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Better if Left Under Pillow
Albert Lu, MD MS and Paul Aronowitz, MD FACP
California Pacific Medical Center, Graduate Medical Education Department of Medicine, San Francisco, CA, USA.
We present the case of a 77-year-old man who aspirated an extracted tooth during a dental procedure. This case is noteworthy because the aspiration of extracted teeth is quite rare.
KEY WORDS: tooth extraction; aspiration; bronchscopy. J Gen Intern Med 25(8):873 DOI: 10.1007/s11606-010-1353-6 © Society of General Internal Medicine 2010
aspirated the extracted tooth. He was brought to the emergency department by the dental student who had been performing the extraction where a chest X-ray was taken (Fig. 1). The Xray showed the aspirated tooth in the right main-stem bronchus (Fig. 1, arrow). The patient was asymptomatic and his chest examination was unremarkable. Bronchoscopy revealed that the tooth was lodged at the proximal right lower lobe bronchus from where it was then removed without difficulty.
77-year-old man was undergoing a tooth extraction in a dental clinic when he coughed and then apparently
Tooth aspiration is an extremely rare but potentially serious complication during dental procedures. In a 10-year retrospective review, Tiwana et al. reported only 36 cases of aspiration or ingestion occurring in over 1 million patient visits1. Only one of these cases was aspiration, and that patient had aspirated post and core during a root canal procedure rather than the entire tooth. Cough reflex in response to foreign bodies in the airway is thought to be the most likely reason for the low incidence of aspiration. Potential complications of solid material aspiration include recurrent pneumonia, lung abscess, bronchiectasis, and hemoptysis2. These complications are often the patient’s initial presentation and should raise suspicion for the presence of a foreign body in the lungs. Pulmonology referral is needed to diagnose the underlying cause and for identification and potential removal of the foreign body.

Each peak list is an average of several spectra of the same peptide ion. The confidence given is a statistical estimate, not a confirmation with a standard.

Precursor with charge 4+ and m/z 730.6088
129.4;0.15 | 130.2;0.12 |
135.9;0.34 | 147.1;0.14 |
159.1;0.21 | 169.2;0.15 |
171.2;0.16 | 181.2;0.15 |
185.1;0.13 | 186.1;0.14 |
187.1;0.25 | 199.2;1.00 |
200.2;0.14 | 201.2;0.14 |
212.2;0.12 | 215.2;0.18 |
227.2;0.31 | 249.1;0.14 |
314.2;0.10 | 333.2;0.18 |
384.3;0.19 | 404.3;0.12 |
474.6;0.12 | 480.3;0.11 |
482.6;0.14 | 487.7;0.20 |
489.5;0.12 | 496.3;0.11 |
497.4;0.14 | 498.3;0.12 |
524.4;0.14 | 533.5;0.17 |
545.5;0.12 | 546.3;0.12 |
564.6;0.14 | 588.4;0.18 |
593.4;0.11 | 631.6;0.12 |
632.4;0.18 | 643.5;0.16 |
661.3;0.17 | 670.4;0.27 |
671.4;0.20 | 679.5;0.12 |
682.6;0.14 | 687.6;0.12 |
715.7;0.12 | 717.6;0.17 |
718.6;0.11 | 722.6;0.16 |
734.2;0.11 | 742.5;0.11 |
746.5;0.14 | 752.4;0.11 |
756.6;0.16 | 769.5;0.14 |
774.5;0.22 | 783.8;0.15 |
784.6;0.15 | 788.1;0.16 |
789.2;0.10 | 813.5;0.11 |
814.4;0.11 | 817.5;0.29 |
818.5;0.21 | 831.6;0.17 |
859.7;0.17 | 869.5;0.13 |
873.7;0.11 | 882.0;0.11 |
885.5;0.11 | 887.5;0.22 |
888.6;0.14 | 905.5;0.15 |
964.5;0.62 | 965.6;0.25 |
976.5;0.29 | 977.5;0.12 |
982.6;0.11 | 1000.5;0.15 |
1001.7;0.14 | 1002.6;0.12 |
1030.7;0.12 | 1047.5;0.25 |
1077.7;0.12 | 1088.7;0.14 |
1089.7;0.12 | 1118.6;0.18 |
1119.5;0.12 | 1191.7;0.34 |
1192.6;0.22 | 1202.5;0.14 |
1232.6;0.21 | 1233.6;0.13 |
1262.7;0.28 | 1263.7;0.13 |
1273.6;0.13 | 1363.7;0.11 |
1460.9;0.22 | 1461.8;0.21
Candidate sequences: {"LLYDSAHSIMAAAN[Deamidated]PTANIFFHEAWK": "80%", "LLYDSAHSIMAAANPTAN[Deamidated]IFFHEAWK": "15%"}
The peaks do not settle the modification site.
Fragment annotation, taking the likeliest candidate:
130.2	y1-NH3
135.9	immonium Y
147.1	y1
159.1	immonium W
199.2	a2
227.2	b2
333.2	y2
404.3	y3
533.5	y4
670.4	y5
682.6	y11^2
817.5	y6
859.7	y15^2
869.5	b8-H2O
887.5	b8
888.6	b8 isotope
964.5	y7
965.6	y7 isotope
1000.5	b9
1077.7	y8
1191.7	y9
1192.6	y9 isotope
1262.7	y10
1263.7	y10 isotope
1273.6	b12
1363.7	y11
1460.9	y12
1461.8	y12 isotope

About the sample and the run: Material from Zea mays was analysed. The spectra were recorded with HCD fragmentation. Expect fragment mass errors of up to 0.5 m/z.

The authors report no conflict of interest.
Corresponding Author: Paul Aronowitz, MD FACP; California Pacific Medical Center, Graduate Medical Education, 2351 Clay Street, Suite 360, San Francisco, CA 94155, USA (e-mail: AronowP@ sutterhealth.org).
1. Tiwana K, Morton T, Tiwana P. Aspiration and ingestion in dental practice, a 10-year institutional review. JADA 2004;135. 2. Rafanan AL, Mehta AC. Adult airway foreign body removal. What's new? Clin Chest Med. 2001;22(2):319–30.
Figure 1. Chest X-ray of aspirated tooth in the right main-stem bronchus taken by the emergency department.
Received November 1, 2009 Accepted March 15, 2010 Published online April 27, 2010